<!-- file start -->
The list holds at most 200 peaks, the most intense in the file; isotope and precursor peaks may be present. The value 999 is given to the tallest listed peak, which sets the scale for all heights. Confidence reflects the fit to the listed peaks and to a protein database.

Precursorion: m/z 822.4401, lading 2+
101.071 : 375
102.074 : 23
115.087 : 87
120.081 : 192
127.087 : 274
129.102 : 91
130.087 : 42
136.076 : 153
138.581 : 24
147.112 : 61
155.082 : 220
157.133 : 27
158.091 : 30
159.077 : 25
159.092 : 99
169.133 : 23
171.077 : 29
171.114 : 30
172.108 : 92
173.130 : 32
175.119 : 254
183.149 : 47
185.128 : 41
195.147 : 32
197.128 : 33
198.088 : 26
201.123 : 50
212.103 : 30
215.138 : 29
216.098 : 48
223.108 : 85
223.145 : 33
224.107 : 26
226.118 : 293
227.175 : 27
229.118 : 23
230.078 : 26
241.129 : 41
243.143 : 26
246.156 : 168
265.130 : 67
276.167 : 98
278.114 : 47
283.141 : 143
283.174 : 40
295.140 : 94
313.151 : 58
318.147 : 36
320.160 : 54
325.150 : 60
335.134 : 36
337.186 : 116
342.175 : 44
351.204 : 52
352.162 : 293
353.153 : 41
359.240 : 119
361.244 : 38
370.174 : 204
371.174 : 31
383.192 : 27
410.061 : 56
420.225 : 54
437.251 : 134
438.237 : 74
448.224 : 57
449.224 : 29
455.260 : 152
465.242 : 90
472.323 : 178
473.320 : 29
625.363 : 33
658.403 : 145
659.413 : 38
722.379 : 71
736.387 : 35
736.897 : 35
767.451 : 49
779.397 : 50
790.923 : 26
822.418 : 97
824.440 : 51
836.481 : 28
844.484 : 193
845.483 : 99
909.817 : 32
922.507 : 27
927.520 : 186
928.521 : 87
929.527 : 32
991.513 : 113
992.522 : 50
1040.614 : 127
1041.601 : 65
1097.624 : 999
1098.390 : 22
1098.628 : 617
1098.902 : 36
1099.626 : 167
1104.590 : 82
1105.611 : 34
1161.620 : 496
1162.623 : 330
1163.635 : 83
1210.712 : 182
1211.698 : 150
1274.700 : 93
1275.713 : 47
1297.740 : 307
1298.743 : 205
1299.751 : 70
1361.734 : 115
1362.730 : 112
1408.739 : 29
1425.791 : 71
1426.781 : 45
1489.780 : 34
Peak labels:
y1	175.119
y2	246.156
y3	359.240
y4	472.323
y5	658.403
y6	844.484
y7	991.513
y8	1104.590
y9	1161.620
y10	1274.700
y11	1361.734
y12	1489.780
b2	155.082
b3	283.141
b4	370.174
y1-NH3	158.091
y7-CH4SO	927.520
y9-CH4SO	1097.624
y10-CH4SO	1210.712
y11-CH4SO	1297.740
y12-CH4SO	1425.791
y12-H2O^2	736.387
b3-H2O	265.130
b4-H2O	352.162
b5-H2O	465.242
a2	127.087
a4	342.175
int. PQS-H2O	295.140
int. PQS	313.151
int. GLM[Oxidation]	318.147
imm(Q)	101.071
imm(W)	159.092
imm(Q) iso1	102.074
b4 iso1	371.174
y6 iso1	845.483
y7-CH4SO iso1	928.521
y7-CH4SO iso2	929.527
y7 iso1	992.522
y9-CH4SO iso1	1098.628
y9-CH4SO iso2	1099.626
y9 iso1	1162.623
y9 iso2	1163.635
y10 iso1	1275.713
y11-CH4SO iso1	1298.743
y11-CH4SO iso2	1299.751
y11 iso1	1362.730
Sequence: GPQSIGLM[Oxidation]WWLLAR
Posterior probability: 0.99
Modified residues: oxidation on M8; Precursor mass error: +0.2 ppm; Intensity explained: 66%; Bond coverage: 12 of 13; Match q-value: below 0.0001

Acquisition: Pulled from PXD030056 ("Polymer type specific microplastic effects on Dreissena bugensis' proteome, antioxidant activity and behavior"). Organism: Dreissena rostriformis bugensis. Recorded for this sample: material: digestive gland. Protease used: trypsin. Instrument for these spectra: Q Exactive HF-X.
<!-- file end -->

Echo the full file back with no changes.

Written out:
The list holds at most 200 peaks, the most intense in the file; isotope and precursor peaks may be present. The value 999 is given to the tallest listed peak, which sets the scale for all heights. Confidence reflects the fit to the listed peaks and to a protein database.

Precursorion: m/z 822.4401, lading 2+
101.071 : 375
102.074 : 23
115.087 : 87
120.081 : 192
127.087 : 274
129.102 : 91
130.087 : 42
136.076 : 153
138.581 : 24
147.112 : 61
155.082 : 220
157.133 : 27
158.091 : 30
159.077 : 25
159.092 : 99
169.133 : 23
171.077 : 29
171.114 : 30
172.108 : 92
173.130 : 32
175.119 : 254
183.149 : 47
185.128 : 41
195.147 : 32
197.128 : 33
198.088 : 26
201.123 : 50
212.103 : 30
215.138 : 29
216.098 : 48
223.108 : 85
223.145 : 33
224.107 : 26
226.118 : 293
227.175 : 27
229.118 : 23
230.078 : 26
241.129 : 41
243.143 : 26
246.156 : 168
265.130 : 67
276.167 : 98
278.114 : 47
283.141 : 143
283.174 : 40
295.140 : 94
313.151 : 58
318.147 : 36
320.160 : 54
325.150 : 60
335.134 : 36
337.186 : 116
342.175 : 44
351.204 : 52
352.162 : 293
353.153 : 41
359.240 : 119
361.244 : 38
370.174 : 204
371.174 : 31
383.192 : 27
410.061 : 56
420.225 : 54
437.251 : 134
438.237 : 74
448.224 : 57
449.224 : 29
455.260 : 152
465.242 : 90
472.323 : 178
473.320 : 29
625.363 : 33
658.403 : 145
659.413 : 38
722.379 : 71
736.387 : 35
736.897 : 35
767.451 : 49
779.397 : 50
790.923 : 26
822.418 : 97
824.440 : 51
836.481 : 28
844.484 : 193
845.483 : 99
909.817 : 32
922.507 : 27
927.520 : 186
928.521 : 87
929.527 : 32
991.513 : 113
992.522 : 50
1040.614 : 127
1041.601 : 65
1097.624 : 999
1098.390 : 22
1098.628 : 617
1098.902 : 36
1099.626 : 167
1104.590 : 82
1105.611 : 34
1161.620 : 496
1162.623 : 330
1163.635 : 83
1210.712 : 182
1211.698 : 150
1274.700 : 93
1275.713 : 47
1297.740 : 307
1298.743 : 205
1299.751 : 70
1361.734 : 115
1362.730 : 112
1408.739 : 29
1425.791 : 71
1426.781 : 45
1489.780 : 34
Peak labels:
y1	175.119
y2	246.156
y3	359.240
y4	472.323
y5	658.403
y6	844.484
y7	991.513
y8	1104.590
y9	1161.620
y10	1274.700
y11	1361.734
y12	1489.780
b2	155.082
b3	283.141
b4	370.174
y1-NH3	158.091
y7-CH4SO	927.520
y9-CH4SO	1097.624
y10-CH4SO	1210.712
y11-CH4SO	1297.740
y12-CH4SO	1425.791
y12-H2O^2	736.387
b3-H2O	265.130
b4-H2O	352.162
b5-H2O	465.242
a2	127.087
a4	342.175
int. PQS-H2O	295.140
int. PQS	313.151
int. GLM[Oxidation]	318.147
imm(Q)	101.071
imm(W)	159.092
imm(Q) iso1	102.074
b4 iso1	371.174
y6 iso1	845.483
y7-CH4SO iso1	928.521
y7-CH4SO iso2	929.527
y7 iso1	992.522
y9-CH4SO iso1	1098.628
y9-CH4SO iso2	1099.626
y9 iso1	1162.623
y9 iso2	1163.635
y10 iso1	1275.713
y11-CH4SO iso1	1298.743
y11-CH4SO iso2	1299.751
y11 iso1	1362.730
Sequence: GPQSIGLM[Oxidation]WWLLAR
Posterior probability: 0.99
Modified residues: oxidation on M8; Precursor mass error: +0.2 ppm; Intensity explained: 66%; Bond coverage: 12 of 13; Match q-value: below 0.0001

Acquisition: Pulled from PXD030056 ("Polymer type specific microplastic effects on Dreissena bugensis' proteome, antioxidant activity and behavior"). Organism: Dreissena rostriformis bugensis. Recorded for this sample: material: digestive gland. Protease used: trypsin. Instrument for these spectra: Q Exactive HF-X.